• In many instances the Academy is faced with concrete demands for know-how to build  particular programmes, projects, or requests for evaluation of strategic papers. The Academy  tries to satisfy the requests providing adequate advice and best experts in the field. At present  eGA is implementing the Tiger Leap project in Georgia that helps to develop the IT infrastructure of schools, including support for establishment of Internet connections. Also  in-depth cooperation is going on with the Macedonian Republic where eGA has provided  valuable advise on the establishment of the National ICT Strategy, and has helped to develop  an e-Model concept for local governments.

• During the execution of the aforementioned consultancy and training projects, the Academy  discovered a strong demand for united training-consultancy services. In the  beginning of 2004 the e-Governance Academy started to develop the project ‘e-Ambassadors’  that would include training in the destination country combined with consultations on specific issues of particular systems.

Areas of Research

Research activities are becoming more and more important in the light of growing demand for contemporary knowledge in the changing field of ICT. To be able to provide high-quality training and consultancy services, eGA has initiated and offered its partnership to several research initiatives.

ICT and Corruption

The primary objective of the project is to contribute to the efforts in reduction of corruption all  over the world. The Project stresses on stimulation of networking, and sharing and exchange of knowledge and experience in the fields of corruption research between developed and undeveloped countries. The e-Governance Academy aims to harvest the solutions that are  already working and bring those to the attention of decision makers in countries with  high corruption and low ICT penetration. The outcome of the project is an ICT toolkit for  reducing corruption and a training course based on the toolkit.

Free/Open Source Software

The primary objective of the project is to stimulate use of information technology and e-Government development in Eastern Europe, Central and Western Asia through wider and more knowledgeable application of Free/Open Source Software (FOSS). Public sector,  municipalities, and other organisations are constantly looking for possibilities to improve the  quality of the services they offer. These circumstances have forced organisations to spend a  great deal of money purchasing commercial software. By using Open Source solutions, they  would be rewarded with a significant reduction in their expenses for buying and maintaining software.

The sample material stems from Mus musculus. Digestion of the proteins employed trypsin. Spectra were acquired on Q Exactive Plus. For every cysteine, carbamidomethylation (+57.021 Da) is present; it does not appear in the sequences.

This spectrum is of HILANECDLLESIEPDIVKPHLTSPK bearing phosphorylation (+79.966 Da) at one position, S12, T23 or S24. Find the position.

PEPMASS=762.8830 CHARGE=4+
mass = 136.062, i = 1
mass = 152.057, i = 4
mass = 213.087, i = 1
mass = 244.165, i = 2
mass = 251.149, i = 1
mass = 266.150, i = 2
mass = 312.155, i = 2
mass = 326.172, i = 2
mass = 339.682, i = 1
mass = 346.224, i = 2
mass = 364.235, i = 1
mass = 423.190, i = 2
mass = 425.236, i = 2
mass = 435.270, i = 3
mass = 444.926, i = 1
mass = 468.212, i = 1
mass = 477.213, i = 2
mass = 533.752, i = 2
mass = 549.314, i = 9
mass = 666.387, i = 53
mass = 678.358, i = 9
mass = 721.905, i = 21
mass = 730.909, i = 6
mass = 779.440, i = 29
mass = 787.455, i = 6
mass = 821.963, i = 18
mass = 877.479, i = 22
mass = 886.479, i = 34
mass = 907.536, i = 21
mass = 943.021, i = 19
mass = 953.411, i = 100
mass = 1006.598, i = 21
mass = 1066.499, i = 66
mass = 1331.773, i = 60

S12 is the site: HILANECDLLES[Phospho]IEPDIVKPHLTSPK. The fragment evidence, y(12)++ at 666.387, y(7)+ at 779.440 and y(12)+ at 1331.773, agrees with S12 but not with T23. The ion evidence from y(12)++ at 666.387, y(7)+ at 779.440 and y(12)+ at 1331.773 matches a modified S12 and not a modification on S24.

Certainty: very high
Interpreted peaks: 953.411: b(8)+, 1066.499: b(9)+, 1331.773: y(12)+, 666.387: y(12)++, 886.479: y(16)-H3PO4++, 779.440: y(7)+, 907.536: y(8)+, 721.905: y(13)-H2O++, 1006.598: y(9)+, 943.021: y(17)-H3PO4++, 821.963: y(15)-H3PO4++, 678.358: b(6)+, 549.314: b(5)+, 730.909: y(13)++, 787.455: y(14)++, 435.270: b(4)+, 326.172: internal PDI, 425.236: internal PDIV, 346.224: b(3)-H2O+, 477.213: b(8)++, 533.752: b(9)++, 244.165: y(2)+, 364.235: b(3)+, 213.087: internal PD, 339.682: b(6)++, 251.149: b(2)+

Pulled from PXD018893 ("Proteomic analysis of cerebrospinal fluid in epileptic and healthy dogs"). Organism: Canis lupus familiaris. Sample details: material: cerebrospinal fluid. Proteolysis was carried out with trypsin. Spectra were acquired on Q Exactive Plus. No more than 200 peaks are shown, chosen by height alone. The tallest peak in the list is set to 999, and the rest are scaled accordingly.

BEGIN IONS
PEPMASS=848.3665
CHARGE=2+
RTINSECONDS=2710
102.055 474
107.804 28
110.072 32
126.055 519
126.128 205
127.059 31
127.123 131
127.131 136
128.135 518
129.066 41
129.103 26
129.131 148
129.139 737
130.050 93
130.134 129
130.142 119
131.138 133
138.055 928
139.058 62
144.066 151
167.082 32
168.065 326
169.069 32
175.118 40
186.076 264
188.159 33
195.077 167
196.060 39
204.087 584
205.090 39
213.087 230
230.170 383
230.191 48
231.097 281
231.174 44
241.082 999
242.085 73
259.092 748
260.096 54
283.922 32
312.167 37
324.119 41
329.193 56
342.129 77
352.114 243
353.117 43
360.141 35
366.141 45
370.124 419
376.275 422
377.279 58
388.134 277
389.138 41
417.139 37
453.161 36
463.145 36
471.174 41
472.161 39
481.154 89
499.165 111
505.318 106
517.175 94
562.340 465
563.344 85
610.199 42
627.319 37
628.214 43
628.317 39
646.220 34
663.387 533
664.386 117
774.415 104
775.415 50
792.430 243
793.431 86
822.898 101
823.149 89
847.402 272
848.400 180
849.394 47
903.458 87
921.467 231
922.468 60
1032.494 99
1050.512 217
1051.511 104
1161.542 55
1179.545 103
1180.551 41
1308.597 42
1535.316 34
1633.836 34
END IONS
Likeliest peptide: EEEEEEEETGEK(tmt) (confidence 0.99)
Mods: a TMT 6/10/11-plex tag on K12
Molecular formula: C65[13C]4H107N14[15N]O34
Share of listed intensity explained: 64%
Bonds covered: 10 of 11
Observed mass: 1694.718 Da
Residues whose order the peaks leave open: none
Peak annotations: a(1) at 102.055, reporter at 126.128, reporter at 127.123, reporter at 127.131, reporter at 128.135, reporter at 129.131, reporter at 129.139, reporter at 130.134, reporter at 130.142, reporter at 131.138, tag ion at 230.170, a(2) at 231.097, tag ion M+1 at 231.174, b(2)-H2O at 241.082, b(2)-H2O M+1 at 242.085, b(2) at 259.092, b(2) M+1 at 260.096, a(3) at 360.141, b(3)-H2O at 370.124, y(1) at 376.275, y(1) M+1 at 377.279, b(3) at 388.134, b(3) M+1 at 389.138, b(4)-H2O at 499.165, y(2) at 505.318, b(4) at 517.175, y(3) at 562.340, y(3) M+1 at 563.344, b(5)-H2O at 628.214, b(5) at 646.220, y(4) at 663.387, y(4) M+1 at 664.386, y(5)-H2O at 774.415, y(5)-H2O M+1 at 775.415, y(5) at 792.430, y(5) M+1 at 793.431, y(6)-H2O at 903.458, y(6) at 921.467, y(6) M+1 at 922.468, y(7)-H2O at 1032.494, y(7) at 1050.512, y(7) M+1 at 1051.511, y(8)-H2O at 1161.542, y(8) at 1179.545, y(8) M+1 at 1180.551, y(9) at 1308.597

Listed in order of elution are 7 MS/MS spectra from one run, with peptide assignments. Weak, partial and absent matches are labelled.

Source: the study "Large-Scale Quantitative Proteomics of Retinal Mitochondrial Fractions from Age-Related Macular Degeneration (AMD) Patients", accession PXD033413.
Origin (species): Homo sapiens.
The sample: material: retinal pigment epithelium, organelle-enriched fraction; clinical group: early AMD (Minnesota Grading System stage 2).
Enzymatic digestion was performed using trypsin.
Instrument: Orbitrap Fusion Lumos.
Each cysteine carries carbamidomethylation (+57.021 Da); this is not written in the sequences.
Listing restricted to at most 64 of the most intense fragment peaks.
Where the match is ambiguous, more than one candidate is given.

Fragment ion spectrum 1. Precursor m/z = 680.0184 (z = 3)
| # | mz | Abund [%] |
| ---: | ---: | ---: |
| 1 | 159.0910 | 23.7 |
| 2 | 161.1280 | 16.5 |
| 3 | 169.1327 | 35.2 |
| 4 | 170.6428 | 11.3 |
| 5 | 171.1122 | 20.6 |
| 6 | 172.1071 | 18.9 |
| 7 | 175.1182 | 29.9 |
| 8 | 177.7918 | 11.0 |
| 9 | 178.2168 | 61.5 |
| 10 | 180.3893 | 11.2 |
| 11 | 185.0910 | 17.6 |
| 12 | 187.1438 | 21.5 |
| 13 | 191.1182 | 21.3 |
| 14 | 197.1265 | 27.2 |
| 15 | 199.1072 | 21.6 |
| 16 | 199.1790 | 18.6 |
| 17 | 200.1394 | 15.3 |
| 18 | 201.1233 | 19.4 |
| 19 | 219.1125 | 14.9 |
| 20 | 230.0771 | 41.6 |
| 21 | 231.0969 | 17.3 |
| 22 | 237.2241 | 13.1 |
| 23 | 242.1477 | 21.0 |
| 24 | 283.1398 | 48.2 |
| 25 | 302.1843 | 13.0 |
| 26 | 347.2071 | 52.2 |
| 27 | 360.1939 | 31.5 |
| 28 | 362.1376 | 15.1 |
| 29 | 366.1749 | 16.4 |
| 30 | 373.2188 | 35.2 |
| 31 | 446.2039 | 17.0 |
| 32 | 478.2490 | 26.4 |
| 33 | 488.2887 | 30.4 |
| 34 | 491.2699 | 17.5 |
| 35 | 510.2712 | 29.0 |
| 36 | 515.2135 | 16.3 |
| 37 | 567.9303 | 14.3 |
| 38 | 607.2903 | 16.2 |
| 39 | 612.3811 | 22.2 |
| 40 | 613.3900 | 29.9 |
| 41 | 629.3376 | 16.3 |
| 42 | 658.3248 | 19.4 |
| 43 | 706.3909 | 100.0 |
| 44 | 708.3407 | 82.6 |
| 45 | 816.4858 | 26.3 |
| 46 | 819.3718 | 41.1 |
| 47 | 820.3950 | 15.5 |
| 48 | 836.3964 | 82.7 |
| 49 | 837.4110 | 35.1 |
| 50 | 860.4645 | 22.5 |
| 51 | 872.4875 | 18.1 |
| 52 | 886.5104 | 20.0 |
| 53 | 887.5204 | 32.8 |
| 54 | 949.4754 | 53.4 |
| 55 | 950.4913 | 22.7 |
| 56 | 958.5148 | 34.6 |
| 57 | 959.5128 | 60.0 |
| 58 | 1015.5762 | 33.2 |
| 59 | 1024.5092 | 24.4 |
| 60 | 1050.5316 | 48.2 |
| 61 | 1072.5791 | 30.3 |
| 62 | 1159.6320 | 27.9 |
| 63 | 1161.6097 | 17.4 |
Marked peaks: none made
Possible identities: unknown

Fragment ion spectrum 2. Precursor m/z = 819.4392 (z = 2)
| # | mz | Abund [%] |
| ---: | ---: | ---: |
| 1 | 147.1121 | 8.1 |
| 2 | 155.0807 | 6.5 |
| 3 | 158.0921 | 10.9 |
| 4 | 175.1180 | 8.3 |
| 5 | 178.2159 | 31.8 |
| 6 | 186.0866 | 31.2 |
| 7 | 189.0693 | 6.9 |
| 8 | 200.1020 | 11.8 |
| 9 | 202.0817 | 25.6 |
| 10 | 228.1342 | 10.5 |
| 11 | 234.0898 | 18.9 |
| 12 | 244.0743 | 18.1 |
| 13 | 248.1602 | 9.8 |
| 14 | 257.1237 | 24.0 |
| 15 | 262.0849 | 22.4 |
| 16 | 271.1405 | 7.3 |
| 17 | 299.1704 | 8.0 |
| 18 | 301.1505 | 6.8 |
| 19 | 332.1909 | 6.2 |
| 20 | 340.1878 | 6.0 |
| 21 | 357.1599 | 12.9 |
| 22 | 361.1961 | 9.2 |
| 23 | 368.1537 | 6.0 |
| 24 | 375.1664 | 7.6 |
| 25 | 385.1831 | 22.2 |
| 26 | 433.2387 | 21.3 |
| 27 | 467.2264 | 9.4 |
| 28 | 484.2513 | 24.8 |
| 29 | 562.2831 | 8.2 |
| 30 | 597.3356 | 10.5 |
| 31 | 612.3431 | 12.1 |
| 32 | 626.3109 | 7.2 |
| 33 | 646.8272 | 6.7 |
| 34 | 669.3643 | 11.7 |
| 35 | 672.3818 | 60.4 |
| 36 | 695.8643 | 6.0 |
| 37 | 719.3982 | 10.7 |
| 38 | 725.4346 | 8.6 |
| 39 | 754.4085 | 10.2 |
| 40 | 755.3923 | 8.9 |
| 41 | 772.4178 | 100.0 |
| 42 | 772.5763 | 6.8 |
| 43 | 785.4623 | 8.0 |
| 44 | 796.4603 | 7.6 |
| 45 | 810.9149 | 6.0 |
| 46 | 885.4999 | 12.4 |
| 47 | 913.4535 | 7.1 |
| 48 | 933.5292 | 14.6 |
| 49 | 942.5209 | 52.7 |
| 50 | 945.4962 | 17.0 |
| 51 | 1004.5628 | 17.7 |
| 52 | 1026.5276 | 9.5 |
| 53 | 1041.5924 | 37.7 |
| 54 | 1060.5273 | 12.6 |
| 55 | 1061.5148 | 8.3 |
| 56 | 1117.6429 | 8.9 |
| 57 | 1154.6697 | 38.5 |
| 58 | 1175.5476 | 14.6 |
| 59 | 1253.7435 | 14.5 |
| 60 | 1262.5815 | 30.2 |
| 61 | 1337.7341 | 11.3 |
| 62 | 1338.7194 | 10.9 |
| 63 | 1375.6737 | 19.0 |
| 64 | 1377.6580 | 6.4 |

BEGIX-Balanced e-Governance

Within the framework of a ‘Balanced e-Government’ project, the Bertelsmann Foundation has  developed a web-based instrument, BEGIX, for the self-evaluation of administrative and  government units. The balanced e-Government scorecard (BEGIX) serves in recording and  evaluating various dimensions of e-Democracy and e-Government. The aim of the project is to  extend the use of BEGIX as a benchmarking tool to the European and broader international  level. In addition the tool is planned for use for benchmarking in Independent States (CIS) and southeastern Europe.


e-Democracy is a wider research direction for the e-Governance Academy. A two to three day  introductory course on different aspects of e-Democracy is being developed with our partners.  The project involves research into e- Democracy around the world aiming at producing a handbook of simple e-Democracy practices.

Q: What sort of participants has the institute attracted? There seems to be an
East European focus. Do participants from around the world also attend?

A: In the beginning eGA’s primary geographical focus was the Commonwealth of Independent  States (CIS), and the Balkan region mainly because of the similarities the countries have had  in the past. We have discovered that Estonian experience is also relevant and beneficial to  other countries with different historical backgrounds and systems. One of the goals is to  broaden the academy’s activities to Africa and Southeast Asia. Successful projects have  already taken place in Namibia.